Belmont winner Tiz The Law is favorite at a most unusual Kentucky Derby
Jack Knowlton and bunch of his school buddies decided to have some fun and buy a race horse. There were two rules — it had to be a New York bred, and it had to be affordable. So, in 2001, they plunked down $22,000 and bought a yearling at the Fasig-Tipton New York sale.
Two years later they won the Kentucky Derby and then the Preakness with a gelding named Funny Cide.
It was a once-in-a-lifetime opportunity. Until it happened again.
Knowlton and his now 35 partners in Sackatoga Stable put down $110,000 and bought another yearling at the same sale in 2018. There was only one other person left from the original partnership, and no one in the current group paid more than $7,500, with some buying partial shares.
This colt’s name is Tiz The Law, and he’s the 3-5 favorite in Saturday’s 146th Kentucky Derby.
There is little of the mystery that goes into the traditional first Saturday in May race. Tiz The Law already has won the Belmont Stakes, the normal third leg of the Triple Crown but this year run at 1 1/8 miles instead of the usual 1½ miles. He also has run 1¼ miles, something horses never do before the Kentucky Derby, when he won the Travers Stakes at Saratoga.
The Kentucky Derby’s new date coupled with no fans at Churchill Downs has left the race with a strange feeling, but Bob Baffert could still win.
He is also the first horse to have morning-line odds less than even money since Easy Goer was the favorite in 1989. Easy Goer lost to Sunday Silence.
“It’s a little daunting being a 3-5 morning line favorite in the Kentucky Derby, but I think he’s earned it,” said Knowlton, the operating partner in Sackatoga Stable. “You talk about the Triple Crown, should he go on and win these next two races [Kentucky Derby and Preakness]. I look at it as the quadruple crown, and only one horse has done that and it was Whirlaway [in 1941].”
Winning Saturday’s race is less daunting than it was earlier this year. Nadal, undefeated and dominating in four races, was injured and retired. Maxfield, another undefeated colt, also was injured and taken off the Derby trail. Just this week, highly regarded Art Collector suffered a minor foot injury and withdrew. Since the post-position draw Tuesday, two other horses, King Guillermo and Finnick the Fierce, also scratched, leaving a field of 16, making it the smallest since 2003.
Honor A.P. (5-1), Authentic (8-1) and Thousand Words (15-1) are considered the best of what’s left. All three are based in Southern California.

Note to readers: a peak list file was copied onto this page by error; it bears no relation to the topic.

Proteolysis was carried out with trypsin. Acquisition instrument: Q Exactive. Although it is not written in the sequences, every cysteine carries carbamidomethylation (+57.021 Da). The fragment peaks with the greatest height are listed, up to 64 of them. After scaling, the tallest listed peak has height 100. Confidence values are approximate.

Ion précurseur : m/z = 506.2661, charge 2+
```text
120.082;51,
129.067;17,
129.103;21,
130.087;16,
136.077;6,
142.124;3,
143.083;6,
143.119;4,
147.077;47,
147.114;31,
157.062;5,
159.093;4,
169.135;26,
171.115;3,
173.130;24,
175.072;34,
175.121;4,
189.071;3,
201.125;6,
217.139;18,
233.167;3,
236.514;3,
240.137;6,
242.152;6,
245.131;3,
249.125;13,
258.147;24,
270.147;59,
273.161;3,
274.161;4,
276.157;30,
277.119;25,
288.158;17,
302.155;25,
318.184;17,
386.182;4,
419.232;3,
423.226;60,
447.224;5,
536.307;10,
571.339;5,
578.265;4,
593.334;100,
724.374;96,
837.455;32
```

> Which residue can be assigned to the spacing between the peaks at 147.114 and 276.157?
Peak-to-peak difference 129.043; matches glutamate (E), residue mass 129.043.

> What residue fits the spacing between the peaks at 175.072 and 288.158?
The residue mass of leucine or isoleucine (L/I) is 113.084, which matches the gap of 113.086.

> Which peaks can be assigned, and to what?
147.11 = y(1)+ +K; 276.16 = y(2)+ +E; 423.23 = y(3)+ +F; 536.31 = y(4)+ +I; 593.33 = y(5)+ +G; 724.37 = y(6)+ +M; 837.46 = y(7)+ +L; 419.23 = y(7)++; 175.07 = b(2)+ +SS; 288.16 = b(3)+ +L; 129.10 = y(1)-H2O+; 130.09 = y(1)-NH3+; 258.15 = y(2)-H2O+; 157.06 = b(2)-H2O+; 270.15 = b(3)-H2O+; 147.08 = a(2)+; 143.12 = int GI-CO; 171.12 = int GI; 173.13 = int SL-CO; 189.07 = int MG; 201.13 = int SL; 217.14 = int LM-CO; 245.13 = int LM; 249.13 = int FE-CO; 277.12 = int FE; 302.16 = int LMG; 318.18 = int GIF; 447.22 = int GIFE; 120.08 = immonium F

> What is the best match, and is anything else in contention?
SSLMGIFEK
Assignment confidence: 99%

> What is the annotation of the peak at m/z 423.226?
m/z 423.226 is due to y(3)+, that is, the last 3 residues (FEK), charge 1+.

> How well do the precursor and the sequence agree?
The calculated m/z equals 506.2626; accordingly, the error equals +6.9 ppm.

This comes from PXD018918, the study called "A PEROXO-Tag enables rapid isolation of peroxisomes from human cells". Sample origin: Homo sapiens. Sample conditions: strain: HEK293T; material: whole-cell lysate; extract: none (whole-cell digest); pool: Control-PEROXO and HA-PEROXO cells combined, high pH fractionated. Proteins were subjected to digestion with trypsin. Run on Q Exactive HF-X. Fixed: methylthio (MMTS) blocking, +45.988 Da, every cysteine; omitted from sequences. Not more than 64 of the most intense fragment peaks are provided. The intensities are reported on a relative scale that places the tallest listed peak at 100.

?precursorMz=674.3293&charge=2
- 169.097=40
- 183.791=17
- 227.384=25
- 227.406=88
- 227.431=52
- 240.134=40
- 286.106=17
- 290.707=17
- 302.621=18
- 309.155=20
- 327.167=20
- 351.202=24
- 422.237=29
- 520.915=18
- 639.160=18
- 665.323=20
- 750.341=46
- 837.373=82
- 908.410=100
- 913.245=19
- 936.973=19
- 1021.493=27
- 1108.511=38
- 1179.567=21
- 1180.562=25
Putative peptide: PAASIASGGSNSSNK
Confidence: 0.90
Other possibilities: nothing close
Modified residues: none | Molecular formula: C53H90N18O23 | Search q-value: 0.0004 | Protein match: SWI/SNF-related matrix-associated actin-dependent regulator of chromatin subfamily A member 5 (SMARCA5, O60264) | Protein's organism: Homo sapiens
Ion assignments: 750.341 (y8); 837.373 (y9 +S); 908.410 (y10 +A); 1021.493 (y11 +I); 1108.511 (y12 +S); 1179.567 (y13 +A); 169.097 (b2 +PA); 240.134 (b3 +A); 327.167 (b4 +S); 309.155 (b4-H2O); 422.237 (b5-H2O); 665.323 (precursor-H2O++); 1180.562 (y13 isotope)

One thing that hasn’t changed in the 17 years since Funny Cide’s Kentucky Derby win is the trainer, 82-year-old Barclay Tagg.
“If a guy wins the Kentucky Derby for you, why would you think about going somewhere else?” Knowlton said.
It’s not as if Sackatoga Stable — named for a combination of the original investors’ home of Sackets Harbor, N.Y., and Saratoga Springs — has had great success buying a few horses in each of the intervening 17 years. In fact, Funny Cide and Tiz The Law are the only two graded stakes winners for Sackatoga.
Tagg explains why his partnership with Knowlton has lasted so long in the simplest of terms.
“He hasn’t fired me yet,” Tagg said.
Tagg’s job has been to keep Tiz The Law sharp during this long time between the scheduled date and the adjusted date.
“The whole plan for the year had pretty much been determined, run in the Holy Bull, skip the Fountain of Youth and run in the Florida Derby,” Knowlton said. “Five weeks later we had time to run in the Kentucky Derby. But the world changed, and we had to change with it.
“Some people are concerned it’s only four weeks between the Travers and Kentucky Derby this year. If you look at his two works at Saratoga, then those questions are answered. He’s just as sharp as he’s ever been.”
Besides the ownership and trainer, there are few similarities between Funny Cide and Tiz The Law.
“This horse is completely different,” Tagg said. “He’s a smaller chunkier type. Funny Cide was a real handful. If he heard a camera click, he’d turn around to look at you. Funny Cide was really high strung. This horse is a little more sensible.”
Another difference is that Funny Cide was a gelding and Tiz The Law still has all his parts, making him worth tens of millions more in the breeding shed. Ashford Stud has bought the breeding rights, but the colt won’t be available until after his 4-year-old racing season next year, barring injury.
One thing that has remained the same, at least in theory, is that the racing syndicate was really all about having fun.
“Nobody got into this with the expectation to make any money,” Knowlton said. “And this horse has won $2 million. In a normal year we would have had a big party at the Florida Derby, the Belmont, the Travers, but we haven’t been able to do that.”
Still, Knowlton plans to use a big yellow school bus to bring in his partners to the track, which became their signature in the Funny Cide year. Even though there are no fans, Churchill Downs does allow owners ... to a degree.
“Hopefully I can get a few more tickets for all the people who want to come,” Knowlton said. “We’ll probably have to get two buses for social distancing. You can’t have people sitting next to each other on the bus.”
If all goes to plan, Knowlton’s biggest decision is who gets to go to the winner’s circle.
Cherwa reported from Orlando, Fla.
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